Bird watching in Myeik/ Tanintharyi Region
(text compiled by Paul Bates, Harrison Institute)
Myeik/ Tanintharyi Region
Myeik is the principal city of Tanintharyi Region, which is the southernmost part of Myanmar. It is the gateway to the 800 islands of the Myeik archipelago, which are scattered in the coastal waters of the Andaman Sea. These islands vary considerably in size, shape and richness of vegetation, with some little more than rocky outcrops whereas others are covered with tropical evergreen forest and ringed with mangroves.
Myeik is also the gateway to the once extensive forests of mainland Tanintharyi. Although many of these evergreen forests have been converted over time to rubber plantations and more recently to oil palm, some good tracts of natural forest still remain. In some restricted areas they are home to the elusive and endangered Gurney’s Pitta. Although the Pitta is the principal attraction for many birders, Tanintharyi Region, which is situated in the transition zone between the Sundaic and Indochinese subregions, has numerous other interesting and rare bird species. In Myeik city, a number of houses/flats, particularly those on the Strand adjacent to the harbour, are given over to hosting colonies of Edible-nest Swiftlets. There is also a large and noisy diurnal roost of flying foxes (these are fruit bats, Pteropus hypomelanus geminorum) with the town.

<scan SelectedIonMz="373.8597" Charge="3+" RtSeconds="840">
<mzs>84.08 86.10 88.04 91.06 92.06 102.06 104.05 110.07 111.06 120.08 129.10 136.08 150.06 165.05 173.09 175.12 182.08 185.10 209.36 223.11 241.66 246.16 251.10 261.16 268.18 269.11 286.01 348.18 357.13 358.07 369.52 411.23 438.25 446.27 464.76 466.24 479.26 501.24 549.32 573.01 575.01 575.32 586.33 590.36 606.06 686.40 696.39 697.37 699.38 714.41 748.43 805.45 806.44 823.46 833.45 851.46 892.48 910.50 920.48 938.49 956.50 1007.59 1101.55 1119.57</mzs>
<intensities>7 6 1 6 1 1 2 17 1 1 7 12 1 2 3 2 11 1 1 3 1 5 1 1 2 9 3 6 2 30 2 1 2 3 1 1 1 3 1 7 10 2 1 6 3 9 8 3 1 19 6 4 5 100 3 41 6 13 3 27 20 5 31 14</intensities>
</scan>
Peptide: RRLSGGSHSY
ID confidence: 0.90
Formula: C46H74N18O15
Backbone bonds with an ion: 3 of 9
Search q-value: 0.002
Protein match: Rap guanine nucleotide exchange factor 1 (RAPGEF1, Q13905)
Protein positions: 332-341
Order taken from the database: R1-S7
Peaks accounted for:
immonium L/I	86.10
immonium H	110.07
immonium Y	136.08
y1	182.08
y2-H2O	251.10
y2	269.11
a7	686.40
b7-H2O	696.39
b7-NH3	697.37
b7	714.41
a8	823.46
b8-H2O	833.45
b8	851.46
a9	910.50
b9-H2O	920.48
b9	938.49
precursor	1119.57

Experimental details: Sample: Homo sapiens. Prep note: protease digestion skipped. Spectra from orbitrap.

In recent years, it has become much easier to visit Myeik city, with regular flights from Yangon and no restrictions or permits required. However, it is still difficult to visit the islands and/or the mainland areas outside the city, for which you will need permits. Currently, unless you have good local contacts, it is advisable to pre-book your visit to the area and take either a bespoke tour or join one of the tours outlined below (or others like it). The best time to visit is between November and March; avoid the rainy season, June to October, which can be extraordinarily wet.